|Minimum Stay||0 - 7 nights|
Rainbow Cottage, one of three beautifully converted barns, is nestled in the hillside, overlooking Porthallow. Traditional features include a slate floor, beamed ceilings and a wood-burning stove for comfortable, cosy evenings. Catch up with your favourite TV show on the flat-screen TV, or if you'd prefer, pop a film into the DVD player. The cottage is decorated throughout in warm cream which gives a spacious feel, and acts as a perfect backdrop for the warm, pine furniture.
On the ground floor, there is a fully fitted kitchen, modern shower room, and spacious lounge with views of the countryside. French doors lead in to the large, shared garden. You'll find a picnic table on the terrace, perfect for late-evening barbecues, nostalgic stories, and a relaxing glass of chilled Chardonnay. A wide lawn means a safe area for the children to play, or for you to grab a cuppa and a good book and bask in the afternoon sun. Equally great for star-gazing, too!
On the first floor, there is a double room with a king-sized bed, one twin room, and a third bedroom with a set of bunks, all dressed in stylish bed linen for a homely feel. The family bathroom has just been refurbished with a bright, modern suite. A built-in stair gate on the landing keeps the little ones safe if they wander at night.
Two under-cover parking spaces are available for guests, and dogs are welcome at an additional fee of £50 per week. There is a returnable £100 deposit against damages required on this property.
Rainbow Cottage can be rented in conjunction with Rainbow End and Cove View for larger groups – ask us about a discount for booking more than one property at Porthallow.
*Plus compulsory or optional charges based on actual occupancy or consumption. The payment has to be made in the currency offered by the property manager, before use of conversion tool. Payments in other currencies have to be negotiated beforehand with the property manager. The currency conversion tool is provided for your convenience only and is non-binding.
Try Cadgwith, a traditional fishing village where the crabbing boats are still pulled up the beach with wire rope and winch. Have lunch at the Cadgwith Cove Inn, built over 300 years ago and bursting with character, or visit on a Friday evening and catch the Cadgwith Singers performing some ditties.
Visit Poldhu Cove where Marconi made the first transatlantic radio transmission. Or be like Dr Who and ride the Segway at Goonhilly Satellite Station.
Try your hand at rock-pooling at Kennack Sands. There are a couple of cafes here for snacks and cold drinks, and if you fancy something a tad more exciting, book some surfing sessions at the Beach Hut.
Roskilly's is a must-see on anyone's itinerary - it's where they make the delicious, organic ice-cream. You can watch the milking, and meet the animals, have lunch at the Croust House restaurant, or simply enjoy wandering the meadows.
For all you chocoholics out there, try the Chocolate Centre and Craft Centre at Mullion. Lots of goodies to sample! And you must visit the llamas before you go!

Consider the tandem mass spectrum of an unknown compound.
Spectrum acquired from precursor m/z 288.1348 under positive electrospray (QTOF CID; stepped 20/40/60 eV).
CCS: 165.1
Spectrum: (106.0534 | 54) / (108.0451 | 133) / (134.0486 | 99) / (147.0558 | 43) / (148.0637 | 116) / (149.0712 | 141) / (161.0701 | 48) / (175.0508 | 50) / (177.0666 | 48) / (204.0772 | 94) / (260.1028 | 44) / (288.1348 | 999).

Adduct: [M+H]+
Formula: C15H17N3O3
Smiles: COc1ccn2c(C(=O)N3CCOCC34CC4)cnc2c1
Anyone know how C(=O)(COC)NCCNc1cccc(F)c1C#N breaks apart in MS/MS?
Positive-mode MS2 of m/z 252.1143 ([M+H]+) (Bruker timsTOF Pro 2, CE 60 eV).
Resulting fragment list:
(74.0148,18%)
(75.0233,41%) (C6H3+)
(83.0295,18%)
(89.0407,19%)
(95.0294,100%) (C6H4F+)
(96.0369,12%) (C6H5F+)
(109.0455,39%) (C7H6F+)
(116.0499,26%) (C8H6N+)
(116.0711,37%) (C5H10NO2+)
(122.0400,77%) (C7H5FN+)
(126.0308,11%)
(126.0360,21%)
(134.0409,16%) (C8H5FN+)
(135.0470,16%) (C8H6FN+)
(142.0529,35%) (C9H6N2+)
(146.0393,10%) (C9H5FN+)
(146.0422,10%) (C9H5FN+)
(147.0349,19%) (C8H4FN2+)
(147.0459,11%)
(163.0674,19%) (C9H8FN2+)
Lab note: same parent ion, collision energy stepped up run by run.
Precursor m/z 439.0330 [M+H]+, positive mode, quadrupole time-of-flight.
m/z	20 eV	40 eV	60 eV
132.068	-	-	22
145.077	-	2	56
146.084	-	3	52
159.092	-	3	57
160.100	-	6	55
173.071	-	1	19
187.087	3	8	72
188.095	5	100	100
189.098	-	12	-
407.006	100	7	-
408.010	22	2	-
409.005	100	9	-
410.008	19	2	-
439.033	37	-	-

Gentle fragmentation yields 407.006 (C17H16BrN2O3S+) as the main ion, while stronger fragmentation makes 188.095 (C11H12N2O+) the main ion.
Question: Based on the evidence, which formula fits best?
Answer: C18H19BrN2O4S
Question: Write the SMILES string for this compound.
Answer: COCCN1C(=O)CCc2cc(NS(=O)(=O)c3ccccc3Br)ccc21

Porthallow, meaning 'Port at the end of the Moor', is a small, tucked-away village on the east coast of the Lizard Peninsula. It was once a busy fishing port, famous for its thriving pilchard fleet - in fact, the old pilchard cellars can still be seen near the pebbly beach. The local inn, yes, you guessed it! The Five Pilchards, is named after the traditional way of counting the fish in groups of five, and reminds us how important the industry was to the Cornish economy.
The history of the pub can be traced as far back as the 1830s, and inside, you'll find a fascinating range of nautical memorabilia to explore whilst sampling a locally made pasty or a steaming bowl of Porthallow Chowder.
Just a mile off shore, is the Manacles Reef, a rocky outcrop, and the cause of countless historical shipwrecks. It's a popular site for diving, accessed from the neighbouring Porthkerris Cove, where you hire the gear, or book a boat trip to snorkel with the basking sharks.
You'll find St Keverne nearby: a handful of shops, two inns and a cluster of whitewashed cottages, all huddled around the village square, and overlooked by the impressive 15th Century church, St Akervnus. On a balmy summer's evening you may catch some traditional Cornish music from the St Kerverne Band or Male Voice Choir.
Just a few miles south brings you to the Lizard Village and the most southerly point in the UK. Rugged scenery, the famous lighthouse and ye olde Cornish Cream Teas. Meander in the souvenir shops and chose a trinket of serpentine, mined and polished on the Lizard. Take a stroll along the blustery coastal path, and finish off the day with a hot salt-and-vinegary fish supper and breathe in the crisp sea air.
The Lizard Peninsula is the Cornwall of Poldark or Rosamunde Pilcher's The Shell Seekers. It's the Cornwall of quiet, leafy lanes, patchwork fields, and the comforting shush of the sea. It's tranquillity. The call of the gulls, long sunshiny days and afternoon picnics with warm pasties and cold ale. It's a place to relax, to recharge, to love and to laugh.